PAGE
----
In an interview with Grassroots News, Bellegarde says he is confidant in the future of the AFN. Speaking about the deep federal funding cuts that Aboriginal and First Nations organizations have faced, he states that the he and the chiefs know they need to develop new sources of financing so organizations are not so dependent on government funding and can withstand budget cuts. “We need to have an independent voice,” says Bellegarde. “Funding from the federal government can mean you can’t bite the hand that feeds you. In Saskatchewan,where I am from, we have the Saskatchewan Indian Gaming Association,which provides $2.5 million a year to the Federation of Saskatchewan Indian Nations. TheAFN has formed a team to develop independent sources of funding including the development of business enterprises, foundations, membership fees and other ideas. Self-determination does not happen without economic self-determination. It is vital to have an organization like AFN to undertake the legal work and policy analysis during these times when the Harper Government is passing omnibus legislation which is making it easier to destroy the environment and violate our Treaty Rights.”
Bellegarde welcomes input from First Nations citizens and organizations like Idle No More. “The Corbier decision gave every First Nations person, both on and off-reserve, the right to vote for Chief and Council,” said Bellegarde. “Their views are at the top of the pile which filters down through Tribal Councils and provincial organizations to the AFN.”
Bellegarde is open to ideas of re-organizing or re-structuring First Nations along Treaty territories rather than provincial boundaries. Some First Nations would rather be grouped as Treaty One Chiefs or unite as Cree or Ojibway. “That is fine, so that we maintain a strong, united, national collective voice,” says Bellegarde. “We must be respectful of the diversity so that we can be relevant and responsive to the needs and issues identified by our people.” In his short time in office, the AFN is developing more outreach programs to hear the opinions of First Nations citizens, including the wisdom of the Elders, women, and youth. They also plan to use social media tools like Facebook and Twitter to get feedback.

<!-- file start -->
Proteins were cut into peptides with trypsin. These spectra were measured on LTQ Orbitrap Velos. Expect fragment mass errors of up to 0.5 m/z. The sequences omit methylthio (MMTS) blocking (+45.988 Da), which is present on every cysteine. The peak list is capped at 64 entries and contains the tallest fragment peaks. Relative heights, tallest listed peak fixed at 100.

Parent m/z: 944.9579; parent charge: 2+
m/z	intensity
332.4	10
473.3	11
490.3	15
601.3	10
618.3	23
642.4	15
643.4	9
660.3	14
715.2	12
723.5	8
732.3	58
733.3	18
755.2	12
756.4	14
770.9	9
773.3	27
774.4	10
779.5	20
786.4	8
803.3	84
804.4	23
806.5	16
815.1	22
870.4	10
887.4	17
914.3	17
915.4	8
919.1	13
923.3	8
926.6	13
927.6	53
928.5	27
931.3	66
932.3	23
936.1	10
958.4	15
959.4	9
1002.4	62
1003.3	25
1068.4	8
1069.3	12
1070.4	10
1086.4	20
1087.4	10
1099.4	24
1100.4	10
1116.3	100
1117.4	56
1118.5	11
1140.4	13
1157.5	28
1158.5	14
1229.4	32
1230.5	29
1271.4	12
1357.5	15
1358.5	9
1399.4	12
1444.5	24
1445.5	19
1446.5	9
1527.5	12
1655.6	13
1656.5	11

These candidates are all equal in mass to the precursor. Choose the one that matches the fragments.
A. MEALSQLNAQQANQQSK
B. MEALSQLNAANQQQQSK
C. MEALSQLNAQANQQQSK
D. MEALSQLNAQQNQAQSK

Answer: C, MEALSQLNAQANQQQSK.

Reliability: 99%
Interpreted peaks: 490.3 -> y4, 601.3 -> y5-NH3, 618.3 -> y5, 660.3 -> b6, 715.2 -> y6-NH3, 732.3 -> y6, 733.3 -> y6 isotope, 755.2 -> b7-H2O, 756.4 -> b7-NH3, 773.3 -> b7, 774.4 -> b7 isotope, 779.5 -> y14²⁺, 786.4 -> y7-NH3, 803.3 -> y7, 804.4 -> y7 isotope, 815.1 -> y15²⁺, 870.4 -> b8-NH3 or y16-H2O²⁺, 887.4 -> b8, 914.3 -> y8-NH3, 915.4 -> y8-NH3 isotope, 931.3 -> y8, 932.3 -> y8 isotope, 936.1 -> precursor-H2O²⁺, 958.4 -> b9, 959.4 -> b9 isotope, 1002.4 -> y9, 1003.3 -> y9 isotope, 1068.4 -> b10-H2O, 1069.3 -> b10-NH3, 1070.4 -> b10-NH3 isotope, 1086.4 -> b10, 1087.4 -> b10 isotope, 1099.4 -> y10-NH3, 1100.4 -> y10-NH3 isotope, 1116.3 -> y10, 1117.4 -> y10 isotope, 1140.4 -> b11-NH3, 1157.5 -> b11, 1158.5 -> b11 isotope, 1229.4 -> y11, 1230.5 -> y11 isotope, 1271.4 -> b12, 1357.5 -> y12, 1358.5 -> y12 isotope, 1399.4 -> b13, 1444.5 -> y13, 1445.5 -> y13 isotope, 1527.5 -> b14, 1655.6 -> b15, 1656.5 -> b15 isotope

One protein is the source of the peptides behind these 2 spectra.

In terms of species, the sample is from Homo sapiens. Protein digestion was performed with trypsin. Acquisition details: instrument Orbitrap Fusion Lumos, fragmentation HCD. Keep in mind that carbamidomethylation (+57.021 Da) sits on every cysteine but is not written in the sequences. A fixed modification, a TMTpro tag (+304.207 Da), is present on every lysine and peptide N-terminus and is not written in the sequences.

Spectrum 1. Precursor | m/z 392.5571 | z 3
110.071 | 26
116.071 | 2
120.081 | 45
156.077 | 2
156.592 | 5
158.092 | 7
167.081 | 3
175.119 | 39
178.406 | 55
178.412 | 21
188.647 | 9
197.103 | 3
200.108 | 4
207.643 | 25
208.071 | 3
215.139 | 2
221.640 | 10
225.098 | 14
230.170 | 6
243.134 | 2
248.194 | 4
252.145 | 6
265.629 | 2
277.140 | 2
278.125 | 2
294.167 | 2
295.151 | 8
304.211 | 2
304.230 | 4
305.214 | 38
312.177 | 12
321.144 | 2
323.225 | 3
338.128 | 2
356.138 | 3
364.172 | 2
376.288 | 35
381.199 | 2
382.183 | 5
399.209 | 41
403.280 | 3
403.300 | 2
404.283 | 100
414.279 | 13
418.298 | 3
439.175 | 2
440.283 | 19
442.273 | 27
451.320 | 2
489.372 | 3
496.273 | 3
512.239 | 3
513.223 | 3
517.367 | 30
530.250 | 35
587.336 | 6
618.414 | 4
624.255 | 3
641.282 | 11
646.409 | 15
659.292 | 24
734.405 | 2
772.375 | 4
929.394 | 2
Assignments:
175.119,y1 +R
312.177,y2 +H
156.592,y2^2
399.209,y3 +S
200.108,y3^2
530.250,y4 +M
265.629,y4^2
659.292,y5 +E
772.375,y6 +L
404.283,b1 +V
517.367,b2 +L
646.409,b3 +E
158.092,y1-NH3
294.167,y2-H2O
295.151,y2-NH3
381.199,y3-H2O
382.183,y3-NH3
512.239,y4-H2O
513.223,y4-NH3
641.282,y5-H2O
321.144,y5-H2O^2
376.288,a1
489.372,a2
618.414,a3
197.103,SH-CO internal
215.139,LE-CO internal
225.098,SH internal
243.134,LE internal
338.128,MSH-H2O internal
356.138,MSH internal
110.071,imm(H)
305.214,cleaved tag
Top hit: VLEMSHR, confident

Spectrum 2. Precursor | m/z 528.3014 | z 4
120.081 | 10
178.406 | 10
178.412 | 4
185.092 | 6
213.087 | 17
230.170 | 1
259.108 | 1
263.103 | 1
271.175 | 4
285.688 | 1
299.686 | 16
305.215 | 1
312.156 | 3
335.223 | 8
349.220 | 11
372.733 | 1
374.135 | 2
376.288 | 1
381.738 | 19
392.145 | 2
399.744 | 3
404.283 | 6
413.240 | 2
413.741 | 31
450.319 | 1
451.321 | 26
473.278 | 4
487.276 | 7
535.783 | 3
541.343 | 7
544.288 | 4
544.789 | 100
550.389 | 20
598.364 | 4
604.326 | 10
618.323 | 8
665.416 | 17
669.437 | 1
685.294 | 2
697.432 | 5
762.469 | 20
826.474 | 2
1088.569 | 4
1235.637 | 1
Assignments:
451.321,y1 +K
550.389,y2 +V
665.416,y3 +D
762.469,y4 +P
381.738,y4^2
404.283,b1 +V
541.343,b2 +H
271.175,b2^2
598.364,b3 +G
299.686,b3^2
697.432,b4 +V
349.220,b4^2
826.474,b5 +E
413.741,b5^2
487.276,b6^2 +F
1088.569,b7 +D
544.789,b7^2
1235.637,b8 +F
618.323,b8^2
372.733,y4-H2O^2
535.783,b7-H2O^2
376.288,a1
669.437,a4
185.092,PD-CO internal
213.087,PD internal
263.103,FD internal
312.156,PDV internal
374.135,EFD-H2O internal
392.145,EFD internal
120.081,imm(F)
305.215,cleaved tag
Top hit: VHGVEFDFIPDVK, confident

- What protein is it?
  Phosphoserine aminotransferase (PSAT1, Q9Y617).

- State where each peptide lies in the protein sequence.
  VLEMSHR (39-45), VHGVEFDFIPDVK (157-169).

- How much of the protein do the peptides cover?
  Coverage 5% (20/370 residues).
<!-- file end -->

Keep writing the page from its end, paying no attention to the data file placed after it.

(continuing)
Amending the Indian Act is another divisive issue. A private member’s bill, Bill C-438, has been put forward by Aboriginal Conservative MP Rob Clarke to amend the Indian Act. Bellegarde says he is opposed to the bill because, like the controversial First Nations Education bill, First Nations were not consulted. “You can’t tinker with something which has been in place since 1876 on your own, without consent,” Bellegarde told Grassroots News. “We will move beyond the Indian Act, but it is going to take time, and we are going to have to respect the jurisdictions of all the First Nations across Canada. This includes the over 500 First Nations who have treaties with Canada, groups and individual First Nations who have different arrangements like Sioux Valley, the Nisga’a, the James Bay Cree. Every First Nation is different and is going to require a special relationship which meets the needs of the people there.”
Bellegarde’s approach is not “business as usual” when it comes to development on First Nations land. In his victory speech, Bellegarde singled out pipelines and energy development as the front lines in his battle to put First Nations on equal footing with the rest of Canada. “To the people across this great land, I say to you, that the values of fairness and tolerance which Canada exports to the world, are a lie when it comes to our people,” Bellegarde said. “Canada will no longer develop pipelines, no longer develop transmission lines or any infrastructure on our lands as business as usual… That is not on.”
He pledged opposition to any project that deprives First Nations a share of the profits. “We will no longer accept poverty and hopelessness while resource companies and governments grow fat off our lands and territories and resources. If our lands and resources are to be developed, it will be done only with our fair share of the royalties, with our ownership of the resources and jobs for our people. It will be done on our terms and our timeline.” His final remarks drew one of the loudest responses from the crowd. “Canada is Indian land. This is my truth and this is the truth of our peoples.”
Bellegarde understands his position requires a balancing act of listening more than leading because the job is to represent the position of the chiefs on issues rather than dictate or decide what needs to be done. “While mainstream politicians may be elected to study and exercise their judgement on a number of policies and programs, the National Chief is bound by the decisions made by the Chiefs,” Bellegarde told Eagle Feather News. “Whenever I state a position on an issue, I am representing what the Chiefs want.”